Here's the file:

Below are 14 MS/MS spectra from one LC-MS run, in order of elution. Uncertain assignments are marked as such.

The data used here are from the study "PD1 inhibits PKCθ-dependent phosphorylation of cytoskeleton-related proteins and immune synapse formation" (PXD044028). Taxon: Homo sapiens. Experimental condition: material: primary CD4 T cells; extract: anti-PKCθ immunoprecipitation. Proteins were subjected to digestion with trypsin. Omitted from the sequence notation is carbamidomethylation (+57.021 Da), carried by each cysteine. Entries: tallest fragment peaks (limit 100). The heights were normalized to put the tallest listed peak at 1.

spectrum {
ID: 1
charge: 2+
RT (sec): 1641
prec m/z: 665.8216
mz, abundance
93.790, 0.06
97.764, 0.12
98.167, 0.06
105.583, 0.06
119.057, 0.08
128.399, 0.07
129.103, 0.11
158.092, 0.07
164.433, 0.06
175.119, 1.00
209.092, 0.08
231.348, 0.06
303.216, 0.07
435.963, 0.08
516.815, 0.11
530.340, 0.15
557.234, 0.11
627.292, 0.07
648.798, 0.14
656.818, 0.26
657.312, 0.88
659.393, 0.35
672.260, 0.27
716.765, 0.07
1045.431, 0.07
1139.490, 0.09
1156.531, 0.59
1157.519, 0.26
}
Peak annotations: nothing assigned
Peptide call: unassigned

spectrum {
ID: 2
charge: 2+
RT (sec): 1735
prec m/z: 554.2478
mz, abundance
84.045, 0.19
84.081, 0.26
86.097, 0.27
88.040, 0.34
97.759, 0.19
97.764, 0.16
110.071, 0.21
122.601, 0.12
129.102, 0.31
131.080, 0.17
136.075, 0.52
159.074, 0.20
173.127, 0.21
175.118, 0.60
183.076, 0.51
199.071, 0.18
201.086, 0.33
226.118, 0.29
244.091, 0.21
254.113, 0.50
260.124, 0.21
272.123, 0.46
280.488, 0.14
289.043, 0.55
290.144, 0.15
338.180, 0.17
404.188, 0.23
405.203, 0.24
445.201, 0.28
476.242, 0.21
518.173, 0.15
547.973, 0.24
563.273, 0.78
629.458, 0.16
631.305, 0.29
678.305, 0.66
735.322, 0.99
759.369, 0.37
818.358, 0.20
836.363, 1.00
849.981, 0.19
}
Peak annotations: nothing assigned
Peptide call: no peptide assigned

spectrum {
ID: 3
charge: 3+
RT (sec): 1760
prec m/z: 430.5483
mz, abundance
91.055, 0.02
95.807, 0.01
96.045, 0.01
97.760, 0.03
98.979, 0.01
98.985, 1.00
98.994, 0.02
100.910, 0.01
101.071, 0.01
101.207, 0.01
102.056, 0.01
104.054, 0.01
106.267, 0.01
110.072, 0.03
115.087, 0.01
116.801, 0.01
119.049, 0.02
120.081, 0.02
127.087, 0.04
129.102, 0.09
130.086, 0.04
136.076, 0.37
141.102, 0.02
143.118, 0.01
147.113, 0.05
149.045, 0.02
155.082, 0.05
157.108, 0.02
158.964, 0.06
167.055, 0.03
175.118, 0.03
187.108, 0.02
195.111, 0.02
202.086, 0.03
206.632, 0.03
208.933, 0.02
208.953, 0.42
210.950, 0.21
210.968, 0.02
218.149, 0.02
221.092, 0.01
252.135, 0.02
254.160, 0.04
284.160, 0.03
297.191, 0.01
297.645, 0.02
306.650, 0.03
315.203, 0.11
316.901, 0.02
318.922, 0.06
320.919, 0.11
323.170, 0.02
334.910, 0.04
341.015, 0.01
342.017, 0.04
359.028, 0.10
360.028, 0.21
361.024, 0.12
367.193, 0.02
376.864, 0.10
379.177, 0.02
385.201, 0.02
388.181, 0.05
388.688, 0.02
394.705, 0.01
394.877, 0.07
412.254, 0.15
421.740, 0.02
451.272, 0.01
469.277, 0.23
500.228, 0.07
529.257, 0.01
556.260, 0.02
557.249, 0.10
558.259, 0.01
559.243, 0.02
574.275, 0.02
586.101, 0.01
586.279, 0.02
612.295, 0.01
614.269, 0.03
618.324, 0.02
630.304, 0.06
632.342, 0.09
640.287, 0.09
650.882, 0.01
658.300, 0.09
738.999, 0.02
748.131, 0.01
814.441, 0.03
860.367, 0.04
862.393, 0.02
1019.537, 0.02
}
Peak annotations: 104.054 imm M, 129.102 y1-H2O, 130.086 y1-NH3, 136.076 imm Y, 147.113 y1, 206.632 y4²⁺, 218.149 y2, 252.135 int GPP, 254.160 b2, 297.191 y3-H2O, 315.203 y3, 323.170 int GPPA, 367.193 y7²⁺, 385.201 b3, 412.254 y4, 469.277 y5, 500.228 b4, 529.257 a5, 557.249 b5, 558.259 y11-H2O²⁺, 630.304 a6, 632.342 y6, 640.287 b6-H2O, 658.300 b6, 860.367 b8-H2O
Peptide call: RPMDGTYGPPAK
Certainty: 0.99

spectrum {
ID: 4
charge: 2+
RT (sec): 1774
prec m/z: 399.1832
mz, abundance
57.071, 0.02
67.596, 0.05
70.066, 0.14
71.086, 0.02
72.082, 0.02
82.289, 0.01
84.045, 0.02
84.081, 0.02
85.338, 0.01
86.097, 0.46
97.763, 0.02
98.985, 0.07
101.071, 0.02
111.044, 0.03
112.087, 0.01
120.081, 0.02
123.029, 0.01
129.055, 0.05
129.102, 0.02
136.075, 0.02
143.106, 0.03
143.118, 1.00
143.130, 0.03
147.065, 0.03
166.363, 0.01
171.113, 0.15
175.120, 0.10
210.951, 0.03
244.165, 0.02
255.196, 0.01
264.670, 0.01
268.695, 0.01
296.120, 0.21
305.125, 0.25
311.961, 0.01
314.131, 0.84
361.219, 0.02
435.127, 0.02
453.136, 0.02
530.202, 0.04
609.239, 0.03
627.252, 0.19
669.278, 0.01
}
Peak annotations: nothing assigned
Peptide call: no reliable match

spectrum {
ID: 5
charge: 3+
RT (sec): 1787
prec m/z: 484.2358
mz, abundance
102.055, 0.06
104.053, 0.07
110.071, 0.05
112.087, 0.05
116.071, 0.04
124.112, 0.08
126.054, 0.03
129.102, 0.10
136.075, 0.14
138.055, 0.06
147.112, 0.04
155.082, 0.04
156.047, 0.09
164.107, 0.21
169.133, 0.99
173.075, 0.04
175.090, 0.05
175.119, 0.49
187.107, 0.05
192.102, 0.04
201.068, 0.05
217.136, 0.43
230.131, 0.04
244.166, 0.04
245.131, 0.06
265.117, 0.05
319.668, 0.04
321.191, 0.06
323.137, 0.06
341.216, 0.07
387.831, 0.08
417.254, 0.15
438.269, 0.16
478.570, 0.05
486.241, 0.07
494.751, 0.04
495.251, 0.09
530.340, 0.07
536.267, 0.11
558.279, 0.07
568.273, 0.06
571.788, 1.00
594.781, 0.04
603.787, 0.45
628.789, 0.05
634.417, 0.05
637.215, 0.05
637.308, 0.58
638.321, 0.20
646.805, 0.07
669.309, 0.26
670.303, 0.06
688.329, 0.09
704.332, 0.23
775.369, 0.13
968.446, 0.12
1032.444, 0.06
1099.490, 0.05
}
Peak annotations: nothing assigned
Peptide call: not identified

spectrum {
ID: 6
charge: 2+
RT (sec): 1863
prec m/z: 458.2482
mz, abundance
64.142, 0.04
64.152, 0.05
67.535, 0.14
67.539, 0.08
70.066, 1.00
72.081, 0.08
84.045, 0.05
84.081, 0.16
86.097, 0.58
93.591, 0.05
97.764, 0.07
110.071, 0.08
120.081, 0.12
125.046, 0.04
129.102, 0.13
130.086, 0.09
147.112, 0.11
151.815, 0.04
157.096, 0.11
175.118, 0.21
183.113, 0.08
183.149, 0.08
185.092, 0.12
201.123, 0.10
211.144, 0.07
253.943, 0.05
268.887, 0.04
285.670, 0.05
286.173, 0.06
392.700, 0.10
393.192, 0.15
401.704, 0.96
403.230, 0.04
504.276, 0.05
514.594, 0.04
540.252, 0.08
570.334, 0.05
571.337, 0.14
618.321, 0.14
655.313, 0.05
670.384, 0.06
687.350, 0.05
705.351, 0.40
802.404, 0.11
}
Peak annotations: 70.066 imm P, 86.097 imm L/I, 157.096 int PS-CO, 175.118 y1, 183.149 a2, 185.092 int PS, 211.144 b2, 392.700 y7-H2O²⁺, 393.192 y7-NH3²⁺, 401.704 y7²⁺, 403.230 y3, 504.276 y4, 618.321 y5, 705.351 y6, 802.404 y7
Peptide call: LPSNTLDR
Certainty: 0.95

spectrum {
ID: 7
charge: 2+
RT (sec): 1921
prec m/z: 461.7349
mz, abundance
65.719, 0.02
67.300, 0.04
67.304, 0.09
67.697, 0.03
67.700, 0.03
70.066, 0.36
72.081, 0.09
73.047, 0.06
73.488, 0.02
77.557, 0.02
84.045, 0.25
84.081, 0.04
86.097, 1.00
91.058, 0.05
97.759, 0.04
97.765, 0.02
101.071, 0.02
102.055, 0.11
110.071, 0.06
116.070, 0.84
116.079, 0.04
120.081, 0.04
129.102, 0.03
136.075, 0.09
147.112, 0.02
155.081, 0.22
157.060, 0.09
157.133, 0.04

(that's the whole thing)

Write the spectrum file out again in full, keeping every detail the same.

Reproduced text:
Below are 14 MS/MS spectra from one LC-MS run, in order of elution. Uncertain assignments are marked as such.

The data used here are from the study "PD1 inhibits PKCθ-dependent phosphorylation of cytoskeleton-related proteins and immune synapse formation" (PXD044028). Taxon: Homo sapiens. Experimental condition: material: primary CD4 T cells; extract: anti-PKCθ immunoprecipitation. Proteins were subjected to digestion with trypsin. Omitted from the sequence notation is carbamidomethylation (+57.021 Da), carried by each cysteine. Entries: tallest fragment peaks (limit 100). The heights were normalized to put the tallest listed peak at 1.

spectrum {
ID: 1
charge: 2+
RT (sec): 1641
prec m/z: 665.8216
mz, abundance
93.790, 0.06
97.764, 0.12
98.167, 0.06
105.583, 0.06
119.057, 0.08
128.399, 0.07
129.103, 0.11
158.092, 0.07
164.433, 0.06
175.119, 1.00
209.092, 0.08
231.348, 0.06
303.216, 0.07
435.963, 0.08
516.815, 0.11
530.340, 0.15
557.234, 0.11
627.292, 0.07
648.798, 0.14
656.818, 0.26
657.312, 0.88
659.393, 0.35
672.260, 0.27
716.765, 0.07
1045.431, 0.07
1139.490, 0.09
1156.531, 0.59
1157.519, 0.26
}
Peak annotations: nothing assigned
Peptide call: unassigned

spectrum {
ID: 2
charge: 2+
RT (sec): 1735
prec m/z: 554.2478
mz, abundance
84.045, 0.19
84.081, 0.26
86.097, 0.27
88.040, 0.34
97.759, 0.19
97.764, 0.16
110.071, 0.21
122.601, 0.12
129.102, 0.31
131.080, 0.17
136.075, 0.52
159.074, 0.20
173.127, 0.21
175.118, 0.60
183.076, 0.51
199.071, 0.18
201.086, 0.33
226.118, 0.29
244.091, 0.21
254.113, 0.50
260.124, 0.21
272.123, 0.46
280.488, 0.14
289.043, 0.55
290.144, 0.15
338.180, 0.17
404.188, 0.23
405.203, 0.24
445.201, 0.28
476.242, 0.21
518.173, 0.15
547.973, 0.24
563.273, 0.78
629.458, 0.16
631.305, 0.29
678.305, 0.66
735.322, 0.99
759.369, 0.37
818.358, 0.20
836.363, 1.00
849.981, 0.19
}
Peak annotations: nothing assigned
Peptide call: no peptide assigned

spectrum {
ID: 3
charge: 3+
RT (sec): 1760
prec m/z: 430.5483
mz, abundance
91.055, 0.02
95.807, 0.01
96.045, 0.01
97.760, 0.03
98.979, 0.01
98.985, 1.00
98.994, 0.02
100.910, 0.01
101.071, 0.01
101.207, 0.01
102.056, 0.01
104.054, 0.01
106.267, 0.01
110.072, 0.03
115.087, 0.01
116.801, 0.01
119.049, 0.02
120.081, 0.02
127.087, 0.04
129.102, 0.09
130.086, 0.04
136.076, 0.37
141.102, 0.02
143.118, 0.01
147.113, 0.05
149.045, 0.02
155.082, 0.05
157.108, 0.02
158.964, 0.06
167.055, 0.03
175.118, 0.03
187.108, 0.02
195.111, 0.02
202.086, 0.03
206.632, 0.03
208.933, 0.02
208.953, 0.42
210.950, 0.21
210.968, 0.02
218.149, 0.02
221.092, 0.01
252.135, 0.02
254.160, 0.04
284.160, 0.03
297.191, 0.01
297.645, 0.02
306.650, 0.03
315.203, 0.11
316.901, 0.02
318.922, 0.06
320.919, 0.11
323.170, 0.02
334.910, 0.04
341.015, 0.01
342.017, 0.04
359.028, 0.10
360.028, 0.21
361.024, 0.12
367.193, 0.02
376.864, 0.10
379.177, 0.02
385.201, 0.02
388.181, 0.05
388.688, 0.02
394.705, 0.01
394.877, 0.07
412.254, 0.15
421.740, 0.02
451.272, 0.01
469.277, 0.23
500.228, 0.07
529.257, 0.01
556.260, 0.02
557.249, 0.10
558.259, 0.01
559.243, 0.02
574.275, 0.02
586.101, 0.01
586.279, 0.02
612.295, 0.01
614.269, 0.03
618.324, 0.02
630.304, 0.06
632.342, 0.09
640.287, 0.09
650.882, 0.01
658.300, 0.09
738.999, 0.02
748.131, 0.01
814.441, 0.03
860.367, 0.04
862.393, 0.02
1019.537, 0.02
}
Peak annotations: 104.054 imm M, 129.102 y1-H2O, 130.086 y1-NH3, 136.076 imm Y, 147.113 y1, 206.632 y4²⁺, 218.149 y2, 252.135 int GPP, 254.160 b2, 297.191 y3-H2O, 315.203 y3, 323.170 int GPPA, 367.193 y7²⁺, 385.201 b3, 412.254 y4, 469.277 y5, 500.228 b4, 529.257 a5, 557.249 b5, 558.259 y11-H2O²⁺, 630.304 a6, 632.342 y6, 640.287 b6-H2O, 658.300 b6, 860.367 b8-H2O
Peptide call: RPMDGTYGPPAK
Certainty: 0.99

spectrum {
ID: 4
charge: 2+
RT (sec): 1774
prec m/z: 399.1832
mz, abundance
57.071, 0.02
67.596, 0.05
70.066, 0.14
71.086, 0.02
72.082, 0.02
82.289, 0.01
84.045, 0.02
84.081, 0.02
85.338, 0.01
86.097, 0.46
97.763, 0.02
98.985, 0.07
101.071, 0.02
111.044, 0.03
112.087, 0.01
120.081, 0.02
123.029, 0.01
129.055, 0.05
129.102, 0.02
136.075, 0.02
143.106, 0.03
143.118, 1.00
143.130, 0.03
147.065, 0.03
166.363, 0.01
171.113, 0.15
175.120, 0.10
210.951, 0.03
244.165, 0.02
255.196, 0.01
264.670, 0.01
268.695, 0.01
296.120, 0.21
305.125, 0.25
311.961, 0.01
314.131, 0.84
361.219, 0.02
435.127, 0.02
453.136, 0.02
530.202, 0.04
609.239, 0.03
627.252, 0.19
669.278, 0.01
}
Peak annotations: nothing assigned
Peptide call: no reliable match

spectrum {
ID: 5
charge: 3+
RT (sec): 1787
prec m/z: 484.2358
mz, abundance
102.055, 0.06
104.053, 0.07
110.071, 0.05
112.087, 0.05
116.071, 0.04
124.112, 0.08
126.054, 0.03
129.102, 0.10
136.075, 0.14
138.055, 0.06
147.112, 0.04
155.082, 0.04
156.047, 0.09
164.107, 0.21
169.133, 0.99
173.075, 0.04
175.090, 0.05
175.119, 0.49
187.107, 0.05
192.102, 0.04
201.068, 0.05
217.136, 0.43
230.131, 0.04
244.166, 0.04
245.131, 0.06
265.117, 0.05
319.668, 0.04
321.191, 0.06
323.137, 0.06
341.216, 0.07
387.831, 0.08
417.254, 0.15
438.269, 0.16
478.570, 0.05
486.241, 0.07
494.751, 0.04
495.251, 0.09
530.340, 0.07
536.267, 0.11
558.279, 0.07
568.273, 0.06
571.788, 1.00
594.781, 0.04
603.787, 0.45
628.789, 0.05
634.417, 0.05
637.215, 0.05
637.308, 0.58
638.321, 0.20
646.805, 0.07
669.309, 0.26
670.303, 0.06
688.329, 0.09
704.332, 0.23
775.369, 0.13
968.446, 0.12
1032.444, 0.06
1099.490, 0.05
}
Peak annotations: nothing assigned
Peptide call: not identified

spectrum {
ID: 6
charge: 2+
RT (sec): 1863
prec m/z: 458.2482
mz, abundance
64.142, 0.04
64.152, 0.05
67.535, 0.14
67.539, 0.08
70.066, 1.00
72.081, 0.08
84.045, 0.05
84.081, 0.16
86.097, 0.58
93.591, 0.05
97.764, 0.07
110.071, 0.08
120.081, 0.12
125.046, 0.04
129.102, 0.13
130.086, 0.09
147.112, 0.11
151.815, 0.04
157.096, 0.11
175.118, 0.21
183.113, 0.08
183.149, 0.08
185.092, 0.12
201.123, 0.10
211.144, 0.07
253.943, 0.05
268.887, 0.04
285.670, 0.05
286.173, 0.06
392.700, 0.10
393.192, 0.15
401.704, 0.96
403.230, 0.04
504.276, 0.05
514.594, 0.04
540.252, 0.08
570.334, 0.05
571.337, 0.14
618.321, 0.14
655.313, 0.05
670.384, 0.06
687.350, 0.05
705.351, 0.40
802.404, 0.11
}
Peak annotations: 70.066 imm P, 86.097 imm L/I, 157.096 int PS-CO, 175.118 y1, 183.149 a2, 185.092 int PS, 211.144 b2, 392.700 y7-H2O²⁺, 393.192 y7-NH3²⁺, 401.704 y7²⁺, 403.230 y3, 504.276 y4, 618.321 y5, 705.351 y6, 802.404 y7
Peptide call: LPSNTLDR
Certainty: 0.95

spectrum {
ID: 7
charge: 2+
RT (sec): 1921
prec m/z: 461.7349
mz, abundance
65.719, 0.02
67.300, 0.04
67.304, 0.09
67.697, 0.03
67.700, 0.03
70.066, 0.36
72.081, 0.09
73.047, 0.06
73.488, 0.02
77.557, 0.02
84.045, 0.25
84.081, 0.04
86.097, 1.00
91.058, 0.05
97.759, 0.04
97.765, 0.02
101.071, 0.02
102.055, 0.11
110.071, 0.06
116.070, 0.84
116.079, 0.04
120.081, 0.04
129.102, 0.03
136.075, 0.09
147.112, 0.02
155.081, 0.22
157.060, 0.09
157.133, 0.04